Two state-sponsored COVID-19 treatment centers open in North Texas

Governor Greg Abbott announced a potential tool to lower hospitalizations.

Two state-sponsored treatment centers opened up in the metroplex this week. They'll administer antibody therapy to patients who may be at risk of going to the hospital.

However, similar programs in El Paso didn't seem to work out.

The new infusion centers are tailored to prevent new COVID hospitalizations at a time where hospitals continue to see all-time highs.

"These drugs are very important," Abbott said.

Two state-sponsored infusion centers opened Monday in Irving and Fort Worth. The antibody infusions help those who recently tested positive and are at greater risk of having COVID complications.

"It’s designed for folks who are sicker," said Dr. Mark Casanova at Baylor Scott and White. "Whether they are 31 or 71 and have underlying medical conditions, those are individuals we know have greater likelihood of complications."

People have to be referred by a doctor to receive the treatment.

Dr. Casanova says he has already referred multiple patients in the past for similar treatment

While the therapy is meant to prevent more hospitalizations, Dallas County on Tuesday reported a pandemic high with 1,226 patients.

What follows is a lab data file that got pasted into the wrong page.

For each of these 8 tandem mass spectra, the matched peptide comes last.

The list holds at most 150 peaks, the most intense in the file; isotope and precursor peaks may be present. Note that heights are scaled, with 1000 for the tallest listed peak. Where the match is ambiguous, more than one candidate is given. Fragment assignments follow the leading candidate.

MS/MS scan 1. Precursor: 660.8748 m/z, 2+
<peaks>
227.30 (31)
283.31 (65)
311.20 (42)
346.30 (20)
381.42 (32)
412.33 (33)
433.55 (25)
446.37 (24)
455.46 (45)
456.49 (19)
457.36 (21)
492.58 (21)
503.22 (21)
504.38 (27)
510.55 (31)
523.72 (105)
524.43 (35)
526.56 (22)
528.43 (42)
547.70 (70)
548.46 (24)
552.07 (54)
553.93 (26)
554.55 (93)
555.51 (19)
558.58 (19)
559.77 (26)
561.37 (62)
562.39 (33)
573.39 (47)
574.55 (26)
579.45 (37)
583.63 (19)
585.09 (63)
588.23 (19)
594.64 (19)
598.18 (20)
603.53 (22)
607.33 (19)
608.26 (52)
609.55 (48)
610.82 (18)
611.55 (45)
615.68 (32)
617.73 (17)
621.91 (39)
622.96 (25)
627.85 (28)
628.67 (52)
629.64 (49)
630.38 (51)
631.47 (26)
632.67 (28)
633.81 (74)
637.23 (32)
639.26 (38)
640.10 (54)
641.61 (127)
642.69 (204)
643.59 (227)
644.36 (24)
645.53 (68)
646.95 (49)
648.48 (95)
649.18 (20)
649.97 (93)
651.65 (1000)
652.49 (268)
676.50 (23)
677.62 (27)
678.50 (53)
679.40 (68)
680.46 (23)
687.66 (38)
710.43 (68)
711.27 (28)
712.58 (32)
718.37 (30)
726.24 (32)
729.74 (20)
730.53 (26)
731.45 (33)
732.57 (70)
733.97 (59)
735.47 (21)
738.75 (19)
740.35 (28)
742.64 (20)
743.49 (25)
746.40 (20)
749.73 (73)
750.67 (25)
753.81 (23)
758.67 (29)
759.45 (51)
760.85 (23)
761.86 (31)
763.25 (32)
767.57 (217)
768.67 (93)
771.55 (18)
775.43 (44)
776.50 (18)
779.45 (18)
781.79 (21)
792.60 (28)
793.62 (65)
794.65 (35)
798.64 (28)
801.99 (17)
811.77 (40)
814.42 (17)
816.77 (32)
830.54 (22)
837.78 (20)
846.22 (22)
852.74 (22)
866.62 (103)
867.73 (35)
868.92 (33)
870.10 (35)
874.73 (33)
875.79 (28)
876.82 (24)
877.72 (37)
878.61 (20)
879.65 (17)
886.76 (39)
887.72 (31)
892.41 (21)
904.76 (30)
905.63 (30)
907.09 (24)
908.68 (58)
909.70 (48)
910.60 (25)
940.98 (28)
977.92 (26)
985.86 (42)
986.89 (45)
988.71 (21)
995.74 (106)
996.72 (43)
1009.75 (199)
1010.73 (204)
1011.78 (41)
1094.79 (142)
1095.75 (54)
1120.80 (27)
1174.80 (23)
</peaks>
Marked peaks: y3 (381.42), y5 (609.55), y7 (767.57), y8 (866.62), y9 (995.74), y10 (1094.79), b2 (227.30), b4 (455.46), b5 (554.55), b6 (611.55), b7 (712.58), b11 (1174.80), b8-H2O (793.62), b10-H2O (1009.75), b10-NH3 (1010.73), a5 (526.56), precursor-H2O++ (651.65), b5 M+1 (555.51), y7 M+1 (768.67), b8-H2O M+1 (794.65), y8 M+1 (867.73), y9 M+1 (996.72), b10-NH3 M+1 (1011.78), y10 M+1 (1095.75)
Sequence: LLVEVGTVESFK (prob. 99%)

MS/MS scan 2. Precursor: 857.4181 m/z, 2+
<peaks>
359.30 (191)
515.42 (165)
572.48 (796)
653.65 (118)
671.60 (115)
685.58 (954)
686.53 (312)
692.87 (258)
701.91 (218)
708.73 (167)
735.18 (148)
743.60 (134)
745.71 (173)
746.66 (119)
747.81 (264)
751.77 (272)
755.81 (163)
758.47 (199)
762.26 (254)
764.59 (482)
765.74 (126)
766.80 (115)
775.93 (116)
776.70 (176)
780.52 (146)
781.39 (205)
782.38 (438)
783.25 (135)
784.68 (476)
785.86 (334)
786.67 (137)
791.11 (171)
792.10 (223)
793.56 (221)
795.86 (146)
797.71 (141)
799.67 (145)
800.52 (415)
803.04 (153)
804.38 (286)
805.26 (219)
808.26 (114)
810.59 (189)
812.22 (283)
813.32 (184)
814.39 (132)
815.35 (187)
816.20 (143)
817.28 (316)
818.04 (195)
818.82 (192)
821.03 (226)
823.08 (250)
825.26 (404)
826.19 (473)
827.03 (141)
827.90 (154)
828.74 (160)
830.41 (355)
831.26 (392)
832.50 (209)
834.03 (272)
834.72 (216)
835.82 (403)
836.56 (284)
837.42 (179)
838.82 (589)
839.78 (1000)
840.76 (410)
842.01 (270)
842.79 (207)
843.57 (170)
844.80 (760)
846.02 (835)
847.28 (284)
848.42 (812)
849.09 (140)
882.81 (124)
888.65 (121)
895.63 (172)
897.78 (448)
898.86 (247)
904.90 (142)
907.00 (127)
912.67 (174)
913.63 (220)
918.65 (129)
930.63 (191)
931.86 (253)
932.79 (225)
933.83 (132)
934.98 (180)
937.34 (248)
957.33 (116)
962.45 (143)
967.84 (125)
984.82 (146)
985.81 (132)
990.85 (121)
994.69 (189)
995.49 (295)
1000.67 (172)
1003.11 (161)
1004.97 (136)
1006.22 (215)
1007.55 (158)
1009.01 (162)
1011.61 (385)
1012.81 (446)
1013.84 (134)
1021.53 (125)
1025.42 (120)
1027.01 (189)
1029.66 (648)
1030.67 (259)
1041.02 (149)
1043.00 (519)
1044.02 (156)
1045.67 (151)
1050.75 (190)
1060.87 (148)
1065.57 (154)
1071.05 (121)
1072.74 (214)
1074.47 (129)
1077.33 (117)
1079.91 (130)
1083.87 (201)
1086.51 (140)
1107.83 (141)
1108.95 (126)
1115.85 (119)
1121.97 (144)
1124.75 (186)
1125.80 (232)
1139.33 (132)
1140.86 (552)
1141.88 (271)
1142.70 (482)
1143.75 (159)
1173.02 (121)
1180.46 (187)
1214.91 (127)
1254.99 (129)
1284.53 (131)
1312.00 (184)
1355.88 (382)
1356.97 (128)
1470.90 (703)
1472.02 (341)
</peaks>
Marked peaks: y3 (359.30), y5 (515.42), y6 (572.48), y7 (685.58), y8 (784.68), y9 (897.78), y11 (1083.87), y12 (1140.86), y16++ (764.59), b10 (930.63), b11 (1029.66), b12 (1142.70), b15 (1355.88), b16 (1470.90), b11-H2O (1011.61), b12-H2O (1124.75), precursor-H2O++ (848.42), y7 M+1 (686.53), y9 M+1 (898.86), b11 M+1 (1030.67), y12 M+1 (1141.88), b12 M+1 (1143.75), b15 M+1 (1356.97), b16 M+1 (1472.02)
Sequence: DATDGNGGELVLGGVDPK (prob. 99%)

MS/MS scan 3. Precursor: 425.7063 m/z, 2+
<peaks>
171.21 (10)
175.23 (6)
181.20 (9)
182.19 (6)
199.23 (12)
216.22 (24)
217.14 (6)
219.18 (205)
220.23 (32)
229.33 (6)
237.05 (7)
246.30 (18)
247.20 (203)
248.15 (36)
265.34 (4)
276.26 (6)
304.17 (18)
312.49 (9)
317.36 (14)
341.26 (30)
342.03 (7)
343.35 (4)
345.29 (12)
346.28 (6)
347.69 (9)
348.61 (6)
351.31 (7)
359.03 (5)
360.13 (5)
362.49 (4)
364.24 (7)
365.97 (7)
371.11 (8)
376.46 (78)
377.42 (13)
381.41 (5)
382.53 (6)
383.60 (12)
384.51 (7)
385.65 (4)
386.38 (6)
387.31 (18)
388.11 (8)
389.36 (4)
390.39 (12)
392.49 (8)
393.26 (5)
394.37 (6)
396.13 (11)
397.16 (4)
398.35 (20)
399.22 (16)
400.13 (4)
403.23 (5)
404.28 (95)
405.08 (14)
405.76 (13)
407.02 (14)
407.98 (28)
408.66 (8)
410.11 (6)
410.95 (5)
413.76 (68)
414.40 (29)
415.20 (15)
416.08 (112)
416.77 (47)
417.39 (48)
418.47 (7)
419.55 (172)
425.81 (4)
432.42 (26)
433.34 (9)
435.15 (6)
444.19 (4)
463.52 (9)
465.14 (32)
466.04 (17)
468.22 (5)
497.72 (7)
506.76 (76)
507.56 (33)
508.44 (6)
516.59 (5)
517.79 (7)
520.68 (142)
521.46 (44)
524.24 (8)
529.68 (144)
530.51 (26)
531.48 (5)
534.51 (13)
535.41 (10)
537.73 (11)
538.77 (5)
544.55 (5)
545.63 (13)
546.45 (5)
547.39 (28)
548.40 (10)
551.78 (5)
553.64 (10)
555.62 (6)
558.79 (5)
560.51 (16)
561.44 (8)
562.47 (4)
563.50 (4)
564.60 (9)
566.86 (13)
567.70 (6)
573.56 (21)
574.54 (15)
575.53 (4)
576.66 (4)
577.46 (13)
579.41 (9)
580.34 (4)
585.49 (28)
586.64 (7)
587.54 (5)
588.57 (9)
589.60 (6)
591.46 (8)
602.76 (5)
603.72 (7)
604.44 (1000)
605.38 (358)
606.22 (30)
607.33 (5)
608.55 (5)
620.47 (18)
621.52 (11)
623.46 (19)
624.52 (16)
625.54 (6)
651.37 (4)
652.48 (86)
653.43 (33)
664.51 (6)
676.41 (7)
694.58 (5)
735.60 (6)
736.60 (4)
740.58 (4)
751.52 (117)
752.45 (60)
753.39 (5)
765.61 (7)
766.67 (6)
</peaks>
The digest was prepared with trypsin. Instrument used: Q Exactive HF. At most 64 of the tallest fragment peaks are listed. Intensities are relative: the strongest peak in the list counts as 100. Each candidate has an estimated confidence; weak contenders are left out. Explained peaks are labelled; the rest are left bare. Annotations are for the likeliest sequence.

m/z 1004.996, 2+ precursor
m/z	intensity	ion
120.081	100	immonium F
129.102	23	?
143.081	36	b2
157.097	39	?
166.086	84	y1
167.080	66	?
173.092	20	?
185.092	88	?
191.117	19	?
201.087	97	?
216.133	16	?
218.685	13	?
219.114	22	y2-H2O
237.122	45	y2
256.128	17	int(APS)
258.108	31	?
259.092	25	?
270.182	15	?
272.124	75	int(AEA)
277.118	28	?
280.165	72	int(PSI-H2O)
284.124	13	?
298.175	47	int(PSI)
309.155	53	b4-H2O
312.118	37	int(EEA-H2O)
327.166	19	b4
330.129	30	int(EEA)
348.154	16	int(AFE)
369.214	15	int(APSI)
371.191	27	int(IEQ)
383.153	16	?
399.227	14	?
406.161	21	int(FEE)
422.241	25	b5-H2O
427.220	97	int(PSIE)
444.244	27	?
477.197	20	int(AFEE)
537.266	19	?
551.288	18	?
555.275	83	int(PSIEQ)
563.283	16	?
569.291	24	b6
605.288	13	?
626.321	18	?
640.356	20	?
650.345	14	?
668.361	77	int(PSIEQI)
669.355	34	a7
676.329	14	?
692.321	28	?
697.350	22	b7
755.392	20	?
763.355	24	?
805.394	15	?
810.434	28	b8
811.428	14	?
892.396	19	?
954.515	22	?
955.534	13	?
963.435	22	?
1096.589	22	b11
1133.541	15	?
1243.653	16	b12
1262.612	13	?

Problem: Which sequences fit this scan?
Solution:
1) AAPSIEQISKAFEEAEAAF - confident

"We have to think of hospitalization… to borrow a military phrase it’s a rear-guard maneuver. It’s our last stand," Dr. Casanova said. "Monoclonal antibody therapy is sort of one of the front line modalities to overt that hospitalization."

While in Arlington Monday, Gov. Abbott encouraged people with the virus to contact their doctors to see if they are eligible for the COVID therapy.

"I know dozens of people who have received this antibody therapeutic drug," Abbott said. "They have all said the same thing. They were shocked at how quickly they were able to overcome COVID."

When El Paso reached pandemic high deaths and cases, the city received the same infusion center resources. Only half of the treatments were used because many were not eligible.

Dr. Casanova says he can't speak to why that was an issue in West Texas, but it’s important to grant access to those who are at the greatest risk of death if admitted to the hospital.

"It’s that sweet spot in the middle that if we leave them alone our fear is that they fall into the too bad category and we need to get them into the hospital," Dr. Casanova said.

The infusion center locations are not public because officials want to ensure only the people who need it get access.